As more and more physics teachers teach a majority of their classes in physics, this could increase the teachers’ enthusiasm for physics. The increased enthusiasm could spill over to students and spur even more interest in physics among high school students. This could, then, lead to even faster growth in physics taking in high school. Many physics majors tell us that a high school teacher first piqued their interest in the subject. So, increased excitement about physics in high schools could lead to increases in the number of students choosing to major in physics in college. Of course, only time will tell if this growth really does occur.

Figure 3 depicts the changes in the proportion of physics teachers with a major or minor in physics or physics education. While the proportion of teachers with a major in physics has increased, the total proportion of teachers with a major or minor in physics or physics education has been fairly stable around 46% for some time. In 1993, there was a large increase in both physics minors and physics education majors. Since then, the total has changed little.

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Less than half of the teachers who teach high school physics have a degree in physics or physics education. However, this does not necessarily imply that the teachers are not qualified to teach physics. It is likely some of the non-degreed physics teachers began teaching physics at the request of a principal or science department leader and liked it enough to seek additional professional development that did not lead to a formal degree. For example, some teachers told us about NSF-funded summer programs that they attended that dramatically affected the way they teach physics. Since 2001, about 57% of physics teachers have described themselves as physics specialists when asked to indicate a primary area of specialization.

In addition to this self-identification, about two-thirds of physics teachers have taught physics for as many or more years than they have taught any other subject, and over half of these experienced teachers have a physics or physics education degree. Figure 4 shows the relationship between a teacher’s physics teaching experience and type of physics degree.

Years of Physics Teaching Experience versus Other Subjects

Teachers are counted only once, so a teacher with both a physics major and physics education minor counts here only as a physics major. The hierarchy for counting is physics major, physics education major, physics minor, and physics education minor.

The variable here is years of teaching experience. So, teachers who teach “Physics more” have more years of experience teaching physics than any other subject.

http://www.aip.org/statistics

Figure 4

Two-thirds of high school physics teachers have taught physics as much as or more than any other subject.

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Rising Proportion of Women

Overall, about sixty percent of high school teachers in the U.S. are women. Yet, the representation of women among physics teachers is much lower. The good news is that the proportion of women among high school physics teachers has steadily increased over the last twenty years. It is also important to note that high school teaching is not the only area in which women are underrepresented in physics. Over half of graduates earning bachelor’s degree in the U.S. are women; yet, only 20% of the bachelor’s degrees in physics are awarded to women. In our forthcoming report, focus on Females in High School Physics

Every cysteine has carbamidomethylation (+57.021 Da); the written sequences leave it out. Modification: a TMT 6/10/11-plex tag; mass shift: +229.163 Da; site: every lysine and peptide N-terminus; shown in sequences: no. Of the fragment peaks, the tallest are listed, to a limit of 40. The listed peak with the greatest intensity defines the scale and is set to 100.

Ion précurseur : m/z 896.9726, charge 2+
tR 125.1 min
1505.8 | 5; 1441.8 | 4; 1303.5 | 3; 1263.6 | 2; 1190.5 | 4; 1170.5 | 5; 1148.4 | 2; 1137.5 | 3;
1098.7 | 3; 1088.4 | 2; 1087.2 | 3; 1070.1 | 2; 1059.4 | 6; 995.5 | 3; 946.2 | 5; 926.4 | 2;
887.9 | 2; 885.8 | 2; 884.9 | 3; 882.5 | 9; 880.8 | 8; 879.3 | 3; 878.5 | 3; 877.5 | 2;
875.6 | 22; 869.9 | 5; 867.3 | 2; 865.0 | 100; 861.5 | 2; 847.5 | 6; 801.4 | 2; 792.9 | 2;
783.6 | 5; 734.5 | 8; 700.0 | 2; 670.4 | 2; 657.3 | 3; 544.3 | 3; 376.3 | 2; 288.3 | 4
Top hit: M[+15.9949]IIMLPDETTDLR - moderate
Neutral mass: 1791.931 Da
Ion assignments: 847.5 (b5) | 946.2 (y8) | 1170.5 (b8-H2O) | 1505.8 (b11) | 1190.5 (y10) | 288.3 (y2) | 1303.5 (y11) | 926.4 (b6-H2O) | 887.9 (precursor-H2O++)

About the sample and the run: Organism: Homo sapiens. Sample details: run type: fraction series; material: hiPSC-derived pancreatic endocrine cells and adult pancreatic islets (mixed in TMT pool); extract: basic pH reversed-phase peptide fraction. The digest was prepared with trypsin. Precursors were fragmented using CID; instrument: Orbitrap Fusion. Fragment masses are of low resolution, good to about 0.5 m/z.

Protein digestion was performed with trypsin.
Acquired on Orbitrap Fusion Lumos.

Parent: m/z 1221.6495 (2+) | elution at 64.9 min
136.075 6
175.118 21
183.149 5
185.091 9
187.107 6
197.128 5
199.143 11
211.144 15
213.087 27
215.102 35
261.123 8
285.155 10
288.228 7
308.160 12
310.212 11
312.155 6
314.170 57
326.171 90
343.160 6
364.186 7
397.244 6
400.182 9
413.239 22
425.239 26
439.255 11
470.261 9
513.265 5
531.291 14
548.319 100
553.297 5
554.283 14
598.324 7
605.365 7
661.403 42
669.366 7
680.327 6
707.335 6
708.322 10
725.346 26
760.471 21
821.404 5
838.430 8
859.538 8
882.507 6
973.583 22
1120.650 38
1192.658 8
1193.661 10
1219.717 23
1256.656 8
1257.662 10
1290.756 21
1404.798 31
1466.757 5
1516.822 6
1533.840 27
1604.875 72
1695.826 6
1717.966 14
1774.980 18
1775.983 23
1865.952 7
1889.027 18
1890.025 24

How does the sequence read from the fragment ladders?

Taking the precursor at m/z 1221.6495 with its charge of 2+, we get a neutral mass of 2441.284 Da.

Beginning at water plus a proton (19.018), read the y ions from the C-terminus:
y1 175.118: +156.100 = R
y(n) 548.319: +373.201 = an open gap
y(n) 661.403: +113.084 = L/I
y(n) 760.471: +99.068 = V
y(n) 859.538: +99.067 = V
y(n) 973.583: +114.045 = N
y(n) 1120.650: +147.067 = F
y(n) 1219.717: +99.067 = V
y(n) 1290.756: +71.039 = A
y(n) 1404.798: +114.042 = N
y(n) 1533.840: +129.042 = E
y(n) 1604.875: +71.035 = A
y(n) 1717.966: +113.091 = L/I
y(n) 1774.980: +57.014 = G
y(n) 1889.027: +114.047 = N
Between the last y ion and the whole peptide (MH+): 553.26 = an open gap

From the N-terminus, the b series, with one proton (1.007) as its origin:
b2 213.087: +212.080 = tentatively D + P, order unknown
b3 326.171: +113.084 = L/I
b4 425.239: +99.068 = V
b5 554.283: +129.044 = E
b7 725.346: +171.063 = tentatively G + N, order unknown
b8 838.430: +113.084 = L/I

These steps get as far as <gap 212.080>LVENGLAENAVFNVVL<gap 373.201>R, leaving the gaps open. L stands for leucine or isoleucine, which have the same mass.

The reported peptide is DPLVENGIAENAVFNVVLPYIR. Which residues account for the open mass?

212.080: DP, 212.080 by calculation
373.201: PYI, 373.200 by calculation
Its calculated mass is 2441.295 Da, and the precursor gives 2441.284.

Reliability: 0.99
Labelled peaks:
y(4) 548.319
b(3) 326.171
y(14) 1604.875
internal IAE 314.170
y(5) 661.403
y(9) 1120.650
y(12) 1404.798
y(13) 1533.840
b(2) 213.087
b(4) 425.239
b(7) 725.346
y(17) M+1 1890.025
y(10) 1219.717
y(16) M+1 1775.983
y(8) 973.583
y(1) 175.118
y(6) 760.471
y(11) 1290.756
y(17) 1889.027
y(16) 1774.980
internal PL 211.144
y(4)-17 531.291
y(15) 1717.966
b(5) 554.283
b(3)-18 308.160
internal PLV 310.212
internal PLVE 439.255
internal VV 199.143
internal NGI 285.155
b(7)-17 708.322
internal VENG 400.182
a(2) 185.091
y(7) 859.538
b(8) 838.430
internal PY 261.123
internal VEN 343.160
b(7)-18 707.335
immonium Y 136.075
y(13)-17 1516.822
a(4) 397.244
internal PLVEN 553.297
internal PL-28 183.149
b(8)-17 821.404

(July 2011), we will examine the representation of women in the various types of physics courses from conceptual physics through AP Physics B and C.

In 1993, even though 43% of all high school physics students were female, female representation differed dramatically by type of course. In physics for non-science students, 46% of the students were female. For AP Physics C, the proportion was only 27%. It will be interesting to see whether or not the increased presence of women physics teachers will be mirrored by an increase in female students in the upper-level courses.

Women among High School Physics Teachers

http://www.aip.org/statistics

Figure 5

The proportion of high school physics teachers who are women has risen steadily over the last twenty years.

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Survey Methodology

In the fall of 2008, we contacted a representative sample of over 3,600 high schools in the U.S., both public and private, to determine whether or not physics was taught there. We received responses from over 99% of the schools. For the schools which indicated they were offering physics, we obtained contact information for the teachers. In the spring of 2009, we contacted each of the teachers who were thought to be teaching physics. We received responses from over 2,500 teachers (a 62% response rate). Our findings are based on their responses.

For a copy of the principal survey or the teacher survey, please contact Susan White at swhite@aip.org.

We are able to conduct this research only with the gracious help of the more than 6,000 people who provided responses, including an administrator at each school and each of the teachers who responded. We are deeply grateful for their assistance and their time.

This marks the seventh time we have conducted a survey examining physics in U.S. high schools. The first six studies were directed by Michael Neuschatz, who retired from AIP in 2008. We hope to continue the tradition of excellent work in this area that he began.